Category Archives: RPG
Welcome back to my playthrough of old school tactics RPG Helherron. In previous articles, I went through the painstaking process of creating eight characters who hopefully won’t die painfully. Now, I begin the actual game.
After the arduous process of creating characters, who may or may not even survive the first battle, we are finally welcomed into the game proper.
A quick exposition tale tells is that the king has been kidnapped, villages are being raided by furries, and if that wasn’t enough, a curse has been placed over the region. In the midst of this, the adventuring team Dimetrodon Inc is dumped into our little house. Pretty cramped for 8 people, but those were the times.
Welcome back to the second article covering my palythrough of the excellent old school game Helherron.
When we last left off, we had whipped up the first half of our party, a relatively standard D&D style grouping of fighter, mage, healer and thief. While this sounds like a pretty competent mix, we sorely need some heavy hitting tanks, and more magical firepower than a single mage can provide.
I’m going to try my hand at something different, and test out a “Let’s Play” style series of articles. The popularity of Youtube means it’s disturbingly hard to find a let’s play that isn’t some guy over-the-top screaming at the screen and constantly nagging you to subscribe. Just like we are taking blogging back to its roots by focusing just on the games, I want to bring back the more traditional playthrough that focuses just on documenting the game, kind of like the cRPG addict‘s approach.
The first session will cover a game I recently wrote about: old school tactical RPG Helherron. A hardcore tactics-RPG game that treats you mean, but keeps you keen with amazing tactical combat, rewarding exploration, and satisfying character progression. Check out the link for an overview of the game.
I chose to cover Helherron for two reasons: it’s probably one of the best tactical RPGs out there, even now, over a decade after it was made, yet there is little to no coverage of this excellent indie gem. Secondly, I never managed to finish it, and hoping documenting the game will help push me to go all the way (and possibly attract helpful hints from commenters).
We begin our first article with the rather involved character creation process to get through first. Let’s begin.
Let’s face it, Bowser is horribly incompetent. The number of times his plans for world domination have been thwarted by a overweight plumber from Brooklyn should be enough of a signal to call it quits. But what if Bowser… teamed up with Dracula? That is very the question Mariovania answers.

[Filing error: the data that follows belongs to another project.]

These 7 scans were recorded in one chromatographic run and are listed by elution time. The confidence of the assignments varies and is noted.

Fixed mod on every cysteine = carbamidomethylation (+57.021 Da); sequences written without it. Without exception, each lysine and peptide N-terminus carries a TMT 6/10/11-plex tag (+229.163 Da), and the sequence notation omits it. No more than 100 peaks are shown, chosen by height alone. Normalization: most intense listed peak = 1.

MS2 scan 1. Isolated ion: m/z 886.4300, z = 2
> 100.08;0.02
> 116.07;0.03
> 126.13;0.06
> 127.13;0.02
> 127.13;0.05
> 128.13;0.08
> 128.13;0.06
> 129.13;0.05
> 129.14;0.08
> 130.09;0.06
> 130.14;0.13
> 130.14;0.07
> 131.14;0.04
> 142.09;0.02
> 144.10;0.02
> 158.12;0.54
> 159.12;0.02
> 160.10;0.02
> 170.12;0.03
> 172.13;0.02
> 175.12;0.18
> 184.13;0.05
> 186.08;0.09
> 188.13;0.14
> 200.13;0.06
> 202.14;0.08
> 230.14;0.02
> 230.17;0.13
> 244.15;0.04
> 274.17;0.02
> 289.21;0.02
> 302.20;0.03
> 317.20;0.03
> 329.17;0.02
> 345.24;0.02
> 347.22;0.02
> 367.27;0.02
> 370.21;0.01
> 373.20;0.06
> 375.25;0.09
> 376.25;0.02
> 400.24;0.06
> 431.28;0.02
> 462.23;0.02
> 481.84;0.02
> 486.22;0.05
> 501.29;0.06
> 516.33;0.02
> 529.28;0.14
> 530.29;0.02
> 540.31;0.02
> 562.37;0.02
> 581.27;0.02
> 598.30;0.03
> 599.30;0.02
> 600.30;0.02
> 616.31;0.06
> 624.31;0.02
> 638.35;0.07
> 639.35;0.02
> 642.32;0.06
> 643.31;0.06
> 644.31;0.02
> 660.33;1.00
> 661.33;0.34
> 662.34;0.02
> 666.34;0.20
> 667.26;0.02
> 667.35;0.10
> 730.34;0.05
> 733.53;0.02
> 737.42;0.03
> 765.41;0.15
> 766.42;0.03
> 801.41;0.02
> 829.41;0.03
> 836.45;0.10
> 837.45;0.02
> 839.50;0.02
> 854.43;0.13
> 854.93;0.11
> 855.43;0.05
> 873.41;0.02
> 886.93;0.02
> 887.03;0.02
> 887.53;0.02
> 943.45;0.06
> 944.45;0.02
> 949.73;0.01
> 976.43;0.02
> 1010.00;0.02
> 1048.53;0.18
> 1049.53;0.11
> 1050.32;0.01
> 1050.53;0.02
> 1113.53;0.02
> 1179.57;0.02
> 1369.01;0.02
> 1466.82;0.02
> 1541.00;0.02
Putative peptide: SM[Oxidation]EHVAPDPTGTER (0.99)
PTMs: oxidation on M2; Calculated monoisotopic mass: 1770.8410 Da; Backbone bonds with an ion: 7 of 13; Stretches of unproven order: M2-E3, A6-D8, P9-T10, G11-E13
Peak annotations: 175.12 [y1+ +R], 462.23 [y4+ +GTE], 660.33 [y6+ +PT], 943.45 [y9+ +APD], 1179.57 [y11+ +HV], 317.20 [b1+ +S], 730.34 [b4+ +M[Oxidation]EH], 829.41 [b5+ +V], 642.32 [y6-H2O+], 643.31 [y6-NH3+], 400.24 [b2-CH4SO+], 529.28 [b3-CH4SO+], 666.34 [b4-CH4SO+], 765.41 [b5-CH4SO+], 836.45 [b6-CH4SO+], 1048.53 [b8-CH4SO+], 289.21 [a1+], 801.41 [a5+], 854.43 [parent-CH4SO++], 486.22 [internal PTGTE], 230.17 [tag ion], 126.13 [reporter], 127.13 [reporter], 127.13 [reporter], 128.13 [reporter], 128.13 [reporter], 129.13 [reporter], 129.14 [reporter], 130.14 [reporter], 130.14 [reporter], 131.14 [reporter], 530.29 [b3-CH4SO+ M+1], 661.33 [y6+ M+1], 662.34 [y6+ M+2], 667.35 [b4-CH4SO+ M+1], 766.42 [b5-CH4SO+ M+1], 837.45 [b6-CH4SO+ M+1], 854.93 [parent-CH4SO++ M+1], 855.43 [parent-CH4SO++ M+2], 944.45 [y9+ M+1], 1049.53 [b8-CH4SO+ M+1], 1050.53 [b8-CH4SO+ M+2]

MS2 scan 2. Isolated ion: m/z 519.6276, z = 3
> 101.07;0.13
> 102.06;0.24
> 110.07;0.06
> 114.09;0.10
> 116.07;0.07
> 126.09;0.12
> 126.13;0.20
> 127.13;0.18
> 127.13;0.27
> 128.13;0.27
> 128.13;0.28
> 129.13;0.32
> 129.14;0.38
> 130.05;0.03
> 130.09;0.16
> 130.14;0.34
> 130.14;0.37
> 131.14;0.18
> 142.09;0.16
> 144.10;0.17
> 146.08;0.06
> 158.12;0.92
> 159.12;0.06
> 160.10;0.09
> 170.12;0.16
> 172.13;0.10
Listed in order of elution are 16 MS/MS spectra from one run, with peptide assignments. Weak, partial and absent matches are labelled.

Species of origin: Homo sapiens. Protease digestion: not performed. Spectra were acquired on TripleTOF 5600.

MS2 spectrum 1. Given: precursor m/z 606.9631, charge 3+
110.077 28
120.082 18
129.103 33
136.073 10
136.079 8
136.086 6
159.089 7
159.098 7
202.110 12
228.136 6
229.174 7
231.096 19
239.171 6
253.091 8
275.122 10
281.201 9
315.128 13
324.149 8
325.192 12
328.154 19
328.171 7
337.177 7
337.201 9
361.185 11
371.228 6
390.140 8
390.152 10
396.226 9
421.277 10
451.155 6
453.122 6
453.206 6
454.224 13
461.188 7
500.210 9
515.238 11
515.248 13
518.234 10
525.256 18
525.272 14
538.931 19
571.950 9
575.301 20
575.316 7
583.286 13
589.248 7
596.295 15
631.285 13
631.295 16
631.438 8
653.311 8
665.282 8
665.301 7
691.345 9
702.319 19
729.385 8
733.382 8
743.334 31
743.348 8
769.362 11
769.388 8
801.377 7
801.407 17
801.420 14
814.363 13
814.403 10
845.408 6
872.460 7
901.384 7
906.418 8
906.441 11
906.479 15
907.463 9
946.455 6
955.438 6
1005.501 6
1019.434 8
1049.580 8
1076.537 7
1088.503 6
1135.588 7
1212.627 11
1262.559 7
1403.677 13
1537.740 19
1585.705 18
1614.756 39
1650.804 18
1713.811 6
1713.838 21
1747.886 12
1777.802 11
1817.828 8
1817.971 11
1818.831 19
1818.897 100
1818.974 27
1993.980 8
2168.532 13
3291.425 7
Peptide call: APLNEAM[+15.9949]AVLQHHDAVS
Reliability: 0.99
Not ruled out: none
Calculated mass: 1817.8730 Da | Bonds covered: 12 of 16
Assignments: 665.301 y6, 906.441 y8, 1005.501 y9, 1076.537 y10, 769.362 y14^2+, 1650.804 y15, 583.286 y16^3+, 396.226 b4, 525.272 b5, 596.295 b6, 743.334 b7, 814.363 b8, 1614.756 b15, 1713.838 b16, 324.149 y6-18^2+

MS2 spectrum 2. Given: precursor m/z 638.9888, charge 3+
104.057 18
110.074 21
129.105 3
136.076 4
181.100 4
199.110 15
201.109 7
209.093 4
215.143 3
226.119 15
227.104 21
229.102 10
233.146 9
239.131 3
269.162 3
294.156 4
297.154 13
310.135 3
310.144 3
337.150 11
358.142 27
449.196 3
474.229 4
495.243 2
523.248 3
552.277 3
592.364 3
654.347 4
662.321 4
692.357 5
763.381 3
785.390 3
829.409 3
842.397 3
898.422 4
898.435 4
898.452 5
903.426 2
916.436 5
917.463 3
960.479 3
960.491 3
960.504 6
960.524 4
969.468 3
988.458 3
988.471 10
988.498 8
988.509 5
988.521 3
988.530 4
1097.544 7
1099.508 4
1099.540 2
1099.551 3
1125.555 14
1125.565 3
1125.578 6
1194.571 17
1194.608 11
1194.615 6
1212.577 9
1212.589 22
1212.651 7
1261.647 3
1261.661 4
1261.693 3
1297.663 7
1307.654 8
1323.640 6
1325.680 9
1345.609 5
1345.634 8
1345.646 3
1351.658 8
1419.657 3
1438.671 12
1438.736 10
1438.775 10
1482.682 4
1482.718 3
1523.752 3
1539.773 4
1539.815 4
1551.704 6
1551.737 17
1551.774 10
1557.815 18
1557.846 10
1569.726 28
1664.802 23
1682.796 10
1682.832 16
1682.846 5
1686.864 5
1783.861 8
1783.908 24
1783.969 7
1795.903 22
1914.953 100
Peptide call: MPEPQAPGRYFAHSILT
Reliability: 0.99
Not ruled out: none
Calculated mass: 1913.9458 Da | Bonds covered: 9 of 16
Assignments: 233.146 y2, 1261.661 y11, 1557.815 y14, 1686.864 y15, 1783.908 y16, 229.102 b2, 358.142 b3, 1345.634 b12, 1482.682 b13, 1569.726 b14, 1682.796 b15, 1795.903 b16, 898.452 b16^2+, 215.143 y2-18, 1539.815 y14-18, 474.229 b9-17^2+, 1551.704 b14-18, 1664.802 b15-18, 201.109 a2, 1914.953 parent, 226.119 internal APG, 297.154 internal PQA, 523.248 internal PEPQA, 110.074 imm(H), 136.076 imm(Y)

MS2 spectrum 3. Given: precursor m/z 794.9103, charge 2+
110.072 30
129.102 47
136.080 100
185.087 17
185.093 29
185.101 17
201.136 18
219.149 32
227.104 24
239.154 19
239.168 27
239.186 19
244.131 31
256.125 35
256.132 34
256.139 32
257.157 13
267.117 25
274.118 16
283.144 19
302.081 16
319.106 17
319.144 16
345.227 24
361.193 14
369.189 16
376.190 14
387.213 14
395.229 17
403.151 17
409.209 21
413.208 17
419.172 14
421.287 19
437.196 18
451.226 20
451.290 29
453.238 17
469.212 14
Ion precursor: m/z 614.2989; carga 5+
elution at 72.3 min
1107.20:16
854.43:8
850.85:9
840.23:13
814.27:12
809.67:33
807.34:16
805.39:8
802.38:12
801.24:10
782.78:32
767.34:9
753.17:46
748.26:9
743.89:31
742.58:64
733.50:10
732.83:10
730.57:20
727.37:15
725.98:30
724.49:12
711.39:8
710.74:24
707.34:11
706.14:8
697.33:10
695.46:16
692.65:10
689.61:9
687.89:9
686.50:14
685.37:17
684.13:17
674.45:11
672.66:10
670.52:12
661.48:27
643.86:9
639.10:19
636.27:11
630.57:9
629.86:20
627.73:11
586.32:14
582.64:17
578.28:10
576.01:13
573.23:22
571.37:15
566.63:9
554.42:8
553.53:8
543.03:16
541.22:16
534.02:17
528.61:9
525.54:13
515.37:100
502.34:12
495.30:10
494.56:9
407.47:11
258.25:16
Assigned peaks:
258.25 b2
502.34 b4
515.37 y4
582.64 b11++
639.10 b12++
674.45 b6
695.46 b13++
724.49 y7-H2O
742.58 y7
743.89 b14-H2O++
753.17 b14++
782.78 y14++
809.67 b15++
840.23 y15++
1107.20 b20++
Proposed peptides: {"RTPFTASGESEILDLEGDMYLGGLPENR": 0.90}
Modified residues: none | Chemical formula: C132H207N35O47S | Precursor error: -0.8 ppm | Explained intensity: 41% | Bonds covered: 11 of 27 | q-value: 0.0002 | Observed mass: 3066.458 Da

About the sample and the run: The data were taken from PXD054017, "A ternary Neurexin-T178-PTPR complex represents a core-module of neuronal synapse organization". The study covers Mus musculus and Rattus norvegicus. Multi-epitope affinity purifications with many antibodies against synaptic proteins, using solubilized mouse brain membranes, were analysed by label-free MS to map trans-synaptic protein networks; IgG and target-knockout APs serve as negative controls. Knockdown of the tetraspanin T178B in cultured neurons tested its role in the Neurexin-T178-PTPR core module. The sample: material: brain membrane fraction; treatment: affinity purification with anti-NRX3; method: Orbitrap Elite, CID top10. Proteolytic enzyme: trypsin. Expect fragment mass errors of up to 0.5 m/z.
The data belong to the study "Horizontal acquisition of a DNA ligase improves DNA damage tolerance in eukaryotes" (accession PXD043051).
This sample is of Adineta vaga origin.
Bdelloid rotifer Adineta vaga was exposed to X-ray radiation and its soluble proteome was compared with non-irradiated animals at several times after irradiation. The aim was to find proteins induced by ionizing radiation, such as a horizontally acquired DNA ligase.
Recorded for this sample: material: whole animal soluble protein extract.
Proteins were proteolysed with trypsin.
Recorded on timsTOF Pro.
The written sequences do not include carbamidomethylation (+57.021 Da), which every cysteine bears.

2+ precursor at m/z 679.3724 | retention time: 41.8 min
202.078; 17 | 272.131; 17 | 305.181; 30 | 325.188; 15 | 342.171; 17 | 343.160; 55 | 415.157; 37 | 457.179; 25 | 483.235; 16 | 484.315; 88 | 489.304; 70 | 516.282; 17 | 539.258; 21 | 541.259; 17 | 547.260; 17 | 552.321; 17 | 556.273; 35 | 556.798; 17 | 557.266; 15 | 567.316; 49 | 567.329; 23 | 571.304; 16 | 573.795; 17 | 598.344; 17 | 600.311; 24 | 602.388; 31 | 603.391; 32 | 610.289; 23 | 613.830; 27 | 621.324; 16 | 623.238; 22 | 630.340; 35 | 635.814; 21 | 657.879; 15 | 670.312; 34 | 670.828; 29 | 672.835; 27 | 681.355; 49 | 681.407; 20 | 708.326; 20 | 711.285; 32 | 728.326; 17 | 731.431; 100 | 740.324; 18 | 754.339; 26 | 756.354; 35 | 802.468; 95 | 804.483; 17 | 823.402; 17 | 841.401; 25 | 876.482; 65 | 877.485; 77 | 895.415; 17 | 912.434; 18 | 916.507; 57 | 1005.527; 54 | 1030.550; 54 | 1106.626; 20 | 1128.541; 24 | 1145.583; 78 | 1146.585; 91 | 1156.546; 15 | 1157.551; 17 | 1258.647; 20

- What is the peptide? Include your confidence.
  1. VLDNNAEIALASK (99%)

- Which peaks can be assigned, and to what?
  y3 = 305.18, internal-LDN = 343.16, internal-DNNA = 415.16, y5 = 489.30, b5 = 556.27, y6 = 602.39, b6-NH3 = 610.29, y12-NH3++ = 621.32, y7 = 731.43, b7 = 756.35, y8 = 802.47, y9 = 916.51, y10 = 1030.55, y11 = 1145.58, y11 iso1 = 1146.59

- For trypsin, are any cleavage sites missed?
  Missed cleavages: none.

Die, Bowser! You don’t belong in this world! Not quite the same ring to it, but just go with it.
Actually, considering Drac’s similarly lacklustre record, actually, probably not a whole lot would be different. But the combination of Mario platforming and Castlevania stlye exploration works surprisingly well.
With a name like Sample Action Game 01, expectations aren’t exactly going to be high, but where it lacks in the creative naming department, Action Game 01 more than delivers in terms of actual game. There’s not just a completely full freeware game to be found here, no, there’s oh so so much more.
Ah, Helherron. A relatively hardcore tactics-RPG game. Treats you mean, but keeps you keen with amazing tactical combat, rewarding exploration, and satisfying character progression.
It was an old, tough beast, not dissimilar to Mum’s old mutton dinner, with an unforgiving difficulty curve and even more unforgiving U.I., but probably was the best tactical RPG out there. Hell, it probably still is.
Then the developer left it all behind to become a Buddhist monk in Japan. Yes, really.
But now, Helherron has been resurrected, as the developer – some 10 years later – returned to civilisation, adding innumerable bug fixes, balance adjustments, improved A.I. and, of course, more loot. And there’s more to come.
Fall of the Dungeon Guardians is an old school party based first person dungeon crawler, and it’s pretty neat for a small indie effort. It’s also on sale right now, for around €5,00. I took this as the opportunity to drop myself to the bottom of an 8 floor jail dungeon, hunt down 15 escaped convicts, and climb my way back to the surface. Then I played the game.
So how does a single player dungeon crawler with a MMO-style combat system go? Surprisingly well actually, if a bit hard to follow at times. And of the inevitable comparison to Legend of Grimrock? In some ways it’s not as good. In some ways it’s better.
Chimera Crusader: Defender of Dominicus, is an ultra retro-condensed RPG that harks back to the early days of DOS (or perhaps even earlier), CC:DD brings us back to a certain old school charm, of black screens and abrasive beeps, but then hammers it away by being about as forgiving as an offshore license tie-in NES cart.
Infiroad contains some of the hallmarks of the so-called idle/incremental genres – that is, you take a back seat to the game itself and mostly just direct things. Things start off slow with limited options to choose from, but open up as you progress through the game.
Unlike many similar games, though, Infiroad isn’t afraid to get balls-to-wall-insane pretty fast, reaching Disgaea levels of ludicrousness. Welcome to bat country.
In the fantasy dark ages, most household basements also contained giant rats, the lair of some horrible creature and probably an ancient world-ending cult or two. Legend of Basement takes a modern look at the question of what happened to all those vast subterranean networks after society moves on into the 21st century?
A short cute adventure about cats – or a gameboy-styled dungeon crawler? Well, that all depends on how you play Legend of Basement.